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Did the CDC get it wrong with Vaper’s Lung?

In a previous article, we examined the potential causes of Vaper’s Lung as described by the CDC and others. Let us examine those arguments in more detail here.

Vaper’s Lung Background

In March 2019, emergency room (ER) is various cities began to report unusual deaths. These were people, often younger, who came into the ER in sever respiratory distress. Many of them died as a result. The cause was not clear. Many state disease control groups began to work with the Federal Center for Disease Control (CDC) to understand the issues, determine a cause, and work out a way to stop it. In August, they declared Vitamin E Acetate as the culprit, issued proclamations, and later in February 2020 declared victory as the number of cases declined. They also said:

  • Stop use of THC vape product, particularly if obtained from informal (friends, family or on-line dealers with little background) sources.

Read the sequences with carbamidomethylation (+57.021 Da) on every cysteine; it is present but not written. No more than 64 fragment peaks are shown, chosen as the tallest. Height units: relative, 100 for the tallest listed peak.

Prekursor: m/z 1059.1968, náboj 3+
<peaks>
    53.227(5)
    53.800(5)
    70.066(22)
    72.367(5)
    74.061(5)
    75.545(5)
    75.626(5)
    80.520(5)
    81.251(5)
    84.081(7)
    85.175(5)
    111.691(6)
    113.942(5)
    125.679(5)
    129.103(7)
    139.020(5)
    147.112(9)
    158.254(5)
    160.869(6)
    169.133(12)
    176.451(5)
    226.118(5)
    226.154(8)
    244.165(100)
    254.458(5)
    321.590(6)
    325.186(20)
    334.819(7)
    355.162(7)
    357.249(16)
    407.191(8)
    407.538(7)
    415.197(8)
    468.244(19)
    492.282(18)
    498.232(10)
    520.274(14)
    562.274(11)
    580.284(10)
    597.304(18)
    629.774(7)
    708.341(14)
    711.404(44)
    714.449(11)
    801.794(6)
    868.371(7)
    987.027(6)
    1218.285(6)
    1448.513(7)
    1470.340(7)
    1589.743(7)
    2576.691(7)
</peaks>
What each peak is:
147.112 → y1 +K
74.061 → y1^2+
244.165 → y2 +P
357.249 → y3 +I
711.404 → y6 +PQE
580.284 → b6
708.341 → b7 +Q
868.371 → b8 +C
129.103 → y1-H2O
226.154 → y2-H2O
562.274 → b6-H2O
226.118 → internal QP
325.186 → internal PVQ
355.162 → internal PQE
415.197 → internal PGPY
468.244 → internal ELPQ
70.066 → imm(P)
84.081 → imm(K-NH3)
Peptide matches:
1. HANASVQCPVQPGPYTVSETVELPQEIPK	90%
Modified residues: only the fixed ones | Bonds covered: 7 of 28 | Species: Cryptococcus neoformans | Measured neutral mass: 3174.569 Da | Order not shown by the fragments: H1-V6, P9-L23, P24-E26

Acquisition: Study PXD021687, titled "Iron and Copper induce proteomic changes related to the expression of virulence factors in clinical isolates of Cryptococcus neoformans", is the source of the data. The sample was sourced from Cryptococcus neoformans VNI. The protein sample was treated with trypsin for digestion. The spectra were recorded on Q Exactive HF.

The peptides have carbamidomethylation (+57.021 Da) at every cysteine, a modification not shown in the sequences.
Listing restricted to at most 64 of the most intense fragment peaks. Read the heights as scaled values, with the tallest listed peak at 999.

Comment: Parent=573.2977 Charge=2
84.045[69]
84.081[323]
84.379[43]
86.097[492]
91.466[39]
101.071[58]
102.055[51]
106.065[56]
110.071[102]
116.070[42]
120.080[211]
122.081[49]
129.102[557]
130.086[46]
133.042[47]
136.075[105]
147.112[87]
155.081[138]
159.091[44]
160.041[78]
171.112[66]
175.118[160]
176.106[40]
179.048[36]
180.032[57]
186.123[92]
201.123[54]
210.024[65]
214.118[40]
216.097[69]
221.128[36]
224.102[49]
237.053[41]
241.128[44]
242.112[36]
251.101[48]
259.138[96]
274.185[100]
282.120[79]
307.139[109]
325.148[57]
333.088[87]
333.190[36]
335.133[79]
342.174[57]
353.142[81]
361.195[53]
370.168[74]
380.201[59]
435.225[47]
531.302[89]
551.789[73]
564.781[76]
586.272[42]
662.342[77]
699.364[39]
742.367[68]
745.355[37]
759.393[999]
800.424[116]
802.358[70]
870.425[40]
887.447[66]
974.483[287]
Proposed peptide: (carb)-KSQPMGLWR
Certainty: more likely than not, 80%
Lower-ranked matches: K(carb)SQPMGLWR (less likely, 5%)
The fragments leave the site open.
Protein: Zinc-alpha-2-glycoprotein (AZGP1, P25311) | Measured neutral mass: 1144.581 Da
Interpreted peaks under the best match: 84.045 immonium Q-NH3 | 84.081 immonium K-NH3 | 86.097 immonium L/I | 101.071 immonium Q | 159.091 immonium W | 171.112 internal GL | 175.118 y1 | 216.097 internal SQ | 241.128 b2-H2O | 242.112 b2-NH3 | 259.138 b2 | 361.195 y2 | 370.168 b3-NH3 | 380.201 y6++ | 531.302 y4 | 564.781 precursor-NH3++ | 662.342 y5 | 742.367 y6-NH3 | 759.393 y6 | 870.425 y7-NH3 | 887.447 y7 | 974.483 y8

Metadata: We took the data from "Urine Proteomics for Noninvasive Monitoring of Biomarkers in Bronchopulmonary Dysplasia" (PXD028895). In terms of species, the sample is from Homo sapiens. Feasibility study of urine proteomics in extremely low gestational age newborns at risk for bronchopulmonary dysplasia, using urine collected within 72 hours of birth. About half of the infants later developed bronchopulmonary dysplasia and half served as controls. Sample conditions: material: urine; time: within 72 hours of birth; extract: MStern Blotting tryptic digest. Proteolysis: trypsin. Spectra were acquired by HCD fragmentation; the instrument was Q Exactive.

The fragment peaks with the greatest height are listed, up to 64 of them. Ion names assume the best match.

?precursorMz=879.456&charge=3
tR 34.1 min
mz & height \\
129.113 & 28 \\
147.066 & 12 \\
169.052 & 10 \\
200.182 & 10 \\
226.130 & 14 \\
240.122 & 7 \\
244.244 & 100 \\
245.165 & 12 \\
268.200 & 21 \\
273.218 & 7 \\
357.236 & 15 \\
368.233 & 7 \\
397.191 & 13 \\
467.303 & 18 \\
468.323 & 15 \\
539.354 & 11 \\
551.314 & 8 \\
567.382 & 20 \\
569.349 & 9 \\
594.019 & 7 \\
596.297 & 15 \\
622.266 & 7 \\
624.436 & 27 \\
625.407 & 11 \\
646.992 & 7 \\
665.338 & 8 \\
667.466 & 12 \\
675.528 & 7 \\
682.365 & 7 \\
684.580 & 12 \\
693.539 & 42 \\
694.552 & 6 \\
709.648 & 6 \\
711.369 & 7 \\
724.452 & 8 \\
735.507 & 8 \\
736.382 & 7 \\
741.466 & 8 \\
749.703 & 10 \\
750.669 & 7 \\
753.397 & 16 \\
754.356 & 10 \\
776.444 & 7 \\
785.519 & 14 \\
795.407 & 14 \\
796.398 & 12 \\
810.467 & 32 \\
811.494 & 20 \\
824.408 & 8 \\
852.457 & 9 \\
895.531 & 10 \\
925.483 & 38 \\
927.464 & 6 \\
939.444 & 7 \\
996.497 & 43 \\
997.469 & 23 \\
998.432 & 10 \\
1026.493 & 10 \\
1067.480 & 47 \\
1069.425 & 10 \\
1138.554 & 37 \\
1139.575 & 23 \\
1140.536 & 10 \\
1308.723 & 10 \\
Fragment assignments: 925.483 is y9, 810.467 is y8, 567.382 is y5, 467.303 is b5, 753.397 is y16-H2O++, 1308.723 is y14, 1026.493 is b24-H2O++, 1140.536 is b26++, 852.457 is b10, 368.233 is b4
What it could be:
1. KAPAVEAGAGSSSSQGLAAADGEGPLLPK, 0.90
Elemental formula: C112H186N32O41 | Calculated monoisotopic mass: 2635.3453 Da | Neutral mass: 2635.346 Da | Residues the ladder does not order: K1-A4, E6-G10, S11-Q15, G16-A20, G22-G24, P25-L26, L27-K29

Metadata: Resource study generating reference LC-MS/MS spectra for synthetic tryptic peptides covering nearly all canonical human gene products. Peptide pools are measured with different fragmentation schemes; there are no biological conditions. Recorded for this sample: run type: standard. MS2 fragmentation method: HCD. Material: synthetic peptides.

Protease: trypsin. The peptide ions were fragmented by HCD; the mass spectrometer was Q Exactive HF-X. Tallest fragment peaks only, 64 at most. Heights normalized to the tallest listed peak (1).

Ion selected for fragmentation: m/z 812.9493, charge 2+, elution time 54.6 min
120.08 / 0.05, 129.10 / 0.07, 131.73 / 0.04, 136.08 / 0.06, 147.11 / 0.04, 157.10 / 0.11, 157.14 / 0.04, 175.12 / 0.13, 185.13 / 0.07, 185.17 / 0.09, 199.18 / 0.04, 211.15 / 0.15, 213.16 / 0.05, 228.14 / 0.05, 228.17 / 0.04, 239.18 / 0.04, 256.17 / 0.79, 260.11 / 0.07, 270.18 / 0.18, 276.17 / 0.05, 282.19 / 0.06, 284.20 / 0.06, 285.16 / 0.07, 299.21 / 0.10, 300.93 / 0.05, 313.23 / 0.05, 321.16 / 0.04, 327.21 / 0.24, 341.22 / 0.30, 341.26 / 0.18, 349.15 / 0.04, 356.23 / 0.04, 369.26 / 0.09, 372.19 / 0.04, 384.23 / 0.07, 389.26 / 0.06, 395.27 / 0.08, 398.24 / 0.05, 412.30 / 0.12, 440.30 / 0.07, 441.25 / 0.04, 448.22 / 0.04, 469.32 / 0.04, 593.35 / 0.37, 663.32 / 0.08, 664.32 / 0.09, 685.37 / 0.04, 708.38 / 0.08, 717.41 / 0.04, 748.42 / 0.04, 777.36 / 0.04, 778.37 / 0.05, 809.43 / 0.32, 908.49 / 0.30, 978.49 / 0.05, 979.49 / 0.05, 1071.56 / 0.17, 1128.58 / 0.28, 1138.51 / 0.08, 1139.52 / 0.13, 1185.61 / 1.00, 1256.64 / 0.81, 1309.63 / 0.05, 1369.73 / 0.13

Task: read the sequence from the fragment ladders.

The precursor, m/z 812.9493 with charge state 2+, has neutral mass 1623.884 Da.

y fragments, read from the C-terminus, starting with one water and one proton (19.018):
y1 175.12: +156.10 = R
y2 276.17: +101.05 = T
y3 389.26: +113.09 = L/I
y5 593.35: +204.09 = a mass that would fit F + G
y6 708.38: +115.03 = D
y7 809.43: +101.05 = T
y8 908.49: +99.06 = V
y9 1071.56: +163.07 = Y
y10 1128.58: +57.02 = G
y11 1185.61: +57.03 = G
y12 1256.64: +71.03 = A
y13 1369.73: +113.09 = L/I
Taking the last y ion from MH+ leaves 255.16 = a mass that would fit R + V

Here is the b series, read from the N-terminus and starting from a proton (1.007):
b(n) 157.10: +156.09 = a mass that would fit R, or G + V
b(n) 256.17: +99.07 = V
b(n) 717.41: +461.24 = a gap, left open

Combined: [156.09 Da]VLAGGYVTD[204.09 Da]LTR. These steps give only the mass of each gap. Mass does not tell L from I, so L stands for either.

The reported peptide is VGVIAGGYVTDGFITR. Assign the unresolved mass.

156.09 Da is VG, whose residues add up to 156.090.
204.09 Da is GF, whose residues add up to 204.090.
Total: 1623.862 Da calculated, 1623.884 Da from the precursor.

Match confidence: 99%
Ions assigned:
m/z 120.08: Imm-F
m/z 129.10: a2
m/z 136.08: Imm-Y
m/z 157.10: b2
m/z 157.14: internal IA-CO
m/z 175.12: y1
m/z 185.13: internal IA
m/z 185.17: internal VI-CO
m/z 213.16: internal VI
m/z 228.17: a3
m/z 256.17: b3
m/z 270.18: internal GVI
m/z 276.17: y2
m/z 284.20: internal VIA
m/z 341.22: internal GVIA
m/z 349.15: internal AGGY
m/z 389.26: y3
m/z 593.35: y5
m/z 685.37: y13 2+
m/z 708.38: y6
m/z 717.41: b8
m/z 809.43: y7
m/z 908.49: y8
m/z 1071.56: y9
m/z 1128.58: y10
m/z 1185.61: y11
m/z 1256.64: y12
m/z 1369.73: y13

• Vitamin E Acetate should not be added to vaping or E-Cigarette products by users.
  • Adults using E-Cigarettes should not alternate between regular and electronic versions. They should move to Electronic versions
  • Pregnant Women, Youth and Young Adults should not Vape or use E-Cigarettes at all.

With all of that, did they get it right?

In route

Vaper’s Lung Caused by Vitamin E Acetate

Let us consider Vitamin E Acetate as the potential cause. In this theory, high temps that cause a vapor causes the carrier oil with Vitamin E Acetate to also vaporize. This oil enters the lungs an upon cooling deposits in the lung. Once in the lungs, it cannot be eliminated. In order to be “breathed out”, the oil needs to be heated to higher than body temperature.